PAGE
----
Luckily, no matter where I went or stopped, in towns from Taft to Button Willow and onto Paso Robles, everyone was friendly and polite, whether I asked directions or stopped to chat. In restaurants, I noticed everyone was even friendly to the Mexican and Chicanos, most behind the counters or in the kitchens.
     Coming home, I stopped to look at the James Dean Memorial along Highway 46. The parking lot was crowded, and I couldn’t find a space. As I began to pull away, a trio of bikers, beards, sleeveless jackets, and all, called to me. Uh-Oh, I thought. I rolled down my window. One of them called, “Hey, sir, we’re leaving. You can have our spot.” The Purple Heart on my license plate may have had something to do with it, but either way, they rekindled my trust in humanity.
One day it will be our grandchildren's world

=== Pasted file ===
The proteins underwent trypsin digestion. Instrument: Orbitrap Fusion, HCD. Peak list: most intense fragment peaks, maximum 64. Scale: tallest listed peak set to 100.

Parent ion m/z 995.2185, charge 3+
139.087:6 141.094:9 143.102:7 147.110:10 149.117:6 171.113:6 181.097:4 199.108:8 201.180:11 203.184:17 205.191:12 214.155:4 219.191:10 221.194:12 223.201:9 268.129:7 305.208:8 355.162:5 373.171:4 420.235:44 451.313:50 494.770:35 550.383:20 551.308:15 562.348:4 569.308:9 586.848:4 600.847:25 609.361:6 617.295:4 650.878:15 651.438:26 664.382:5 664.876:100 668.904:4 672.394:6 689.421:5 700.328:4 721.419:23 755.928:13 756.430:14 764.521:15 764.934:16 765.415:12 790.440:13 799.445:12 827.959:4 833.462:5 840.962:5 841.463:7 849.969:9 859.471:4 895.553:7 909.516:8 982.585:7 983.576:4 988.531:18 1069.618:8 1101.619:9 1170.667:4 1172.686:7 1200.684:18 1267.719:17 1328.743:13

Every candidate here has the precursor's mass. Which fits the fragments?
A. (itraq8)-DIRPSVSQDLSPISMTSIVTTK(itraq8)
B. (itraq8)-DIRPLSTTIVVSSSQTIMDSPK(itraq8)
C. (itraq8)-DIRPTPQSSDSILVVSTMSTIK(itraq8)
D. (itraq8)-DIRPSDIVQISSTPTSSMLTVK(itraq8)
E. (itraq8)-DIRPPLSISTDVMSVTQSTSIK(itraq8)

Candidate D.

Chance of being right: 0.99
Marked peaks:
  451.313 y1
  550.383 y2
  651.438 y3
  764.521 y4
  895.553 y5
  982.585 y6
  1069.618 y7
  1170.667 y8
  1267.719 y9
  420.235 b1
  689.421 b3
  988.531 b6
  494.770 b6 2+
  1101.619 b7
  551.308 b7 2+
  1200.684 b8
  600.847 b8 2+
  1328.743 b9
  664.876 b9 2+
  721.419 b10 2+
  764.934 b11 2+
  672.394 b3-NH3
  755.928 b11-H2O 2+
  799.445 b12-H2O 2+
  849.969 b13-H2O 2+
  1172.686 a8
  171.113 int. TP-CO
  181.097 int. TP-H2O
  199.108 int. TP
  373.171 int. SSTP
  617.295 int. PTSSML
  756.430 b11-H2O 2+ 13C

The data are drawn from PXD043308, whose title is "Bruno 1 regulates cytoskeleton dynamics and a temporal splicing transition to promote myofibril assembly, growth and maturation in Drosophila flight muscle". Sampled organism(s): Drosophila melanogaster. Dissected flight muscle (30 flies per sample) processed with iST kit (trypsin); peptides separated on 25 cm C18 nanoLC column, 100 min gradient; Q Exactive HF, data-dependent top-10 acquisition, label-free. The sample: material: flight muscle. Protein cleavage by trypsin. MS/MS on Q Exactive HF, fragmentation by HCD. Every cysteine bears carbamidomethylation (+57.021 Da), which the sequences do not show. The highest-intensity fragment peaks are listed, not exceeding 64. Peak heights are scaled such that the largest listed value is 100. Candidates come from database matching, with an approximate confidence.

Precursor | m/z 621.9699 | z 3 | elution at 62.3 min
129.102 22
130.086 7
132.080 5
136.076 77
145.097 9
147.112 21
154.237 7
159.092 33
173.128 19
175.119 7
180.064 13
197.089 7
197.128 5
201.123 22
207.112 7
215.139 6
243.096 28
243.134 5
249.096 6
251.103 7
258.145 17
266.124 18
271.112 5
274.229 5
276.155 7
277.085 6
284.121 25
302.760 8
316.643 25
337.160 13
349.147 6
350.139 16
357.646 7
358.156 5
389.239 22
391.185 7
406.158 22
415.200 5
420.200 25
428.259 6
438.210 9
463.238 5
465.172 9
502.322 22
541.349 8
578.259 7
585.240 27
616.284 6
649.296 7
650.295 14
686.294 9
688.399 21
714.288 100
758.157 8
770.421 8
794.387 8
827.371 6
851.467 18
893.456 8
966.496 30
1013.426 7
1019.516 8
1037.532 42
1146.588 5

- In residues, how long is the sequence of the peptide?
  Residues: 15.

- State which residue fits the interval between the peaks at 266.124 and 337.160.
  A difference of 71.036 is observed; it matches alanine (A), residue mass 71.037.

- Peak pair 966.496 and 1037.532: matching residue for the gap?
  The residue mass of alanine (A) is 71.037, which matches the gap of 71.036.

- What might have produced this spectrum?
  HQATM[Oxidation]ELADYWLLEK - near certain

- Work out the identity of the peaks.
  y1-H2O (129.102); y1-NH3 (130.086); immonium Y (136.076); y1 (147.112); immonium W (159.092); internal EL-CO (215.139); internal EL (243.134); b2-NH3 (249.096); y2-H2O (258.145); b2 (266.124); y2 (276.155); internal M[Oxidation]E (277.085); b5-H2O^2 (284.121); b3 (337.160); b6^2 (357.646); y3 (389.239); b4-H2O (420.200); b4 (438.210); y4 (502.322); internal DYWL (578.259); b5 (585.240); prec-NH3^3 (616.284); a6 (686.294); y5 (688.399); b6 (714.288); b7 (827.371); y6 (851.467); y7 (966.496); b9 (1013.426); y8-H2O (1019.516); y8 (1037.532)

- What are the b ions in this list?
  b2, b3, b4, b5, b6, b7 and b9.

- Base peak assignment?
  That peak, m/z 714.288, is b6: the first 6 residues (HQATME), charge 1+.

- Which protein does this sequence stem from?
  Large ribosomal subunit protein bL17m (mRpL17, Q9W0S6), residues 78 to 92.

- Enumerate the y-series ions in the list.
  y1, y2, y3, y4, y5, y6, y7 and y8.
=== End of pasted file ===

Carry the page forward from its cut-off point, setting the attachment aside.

Some Sundays, I take my grandkids to the neighborhood park to play on the swings and slides. One day, a tall, blonde girl, about 12, bigger than the other children, was pushing her sister and an African American child on a tire swing. A little Muslim girl, a hijab covering her hair, stood by watching. The blonde girl stopped the swing and asked if the girl wanted to climb on. The Muslim child hopped aboard, beaming. My five-year-old granddaughter Noemi, never one to be shy, ran over hollering, “Me too. Me too.” The kids scooted over and made room for her. This sounds like a Hallmark card, but I swear it’s true. It was the United Nations in a local playground, the kids all laughing, playing, and taking turns pushing each other.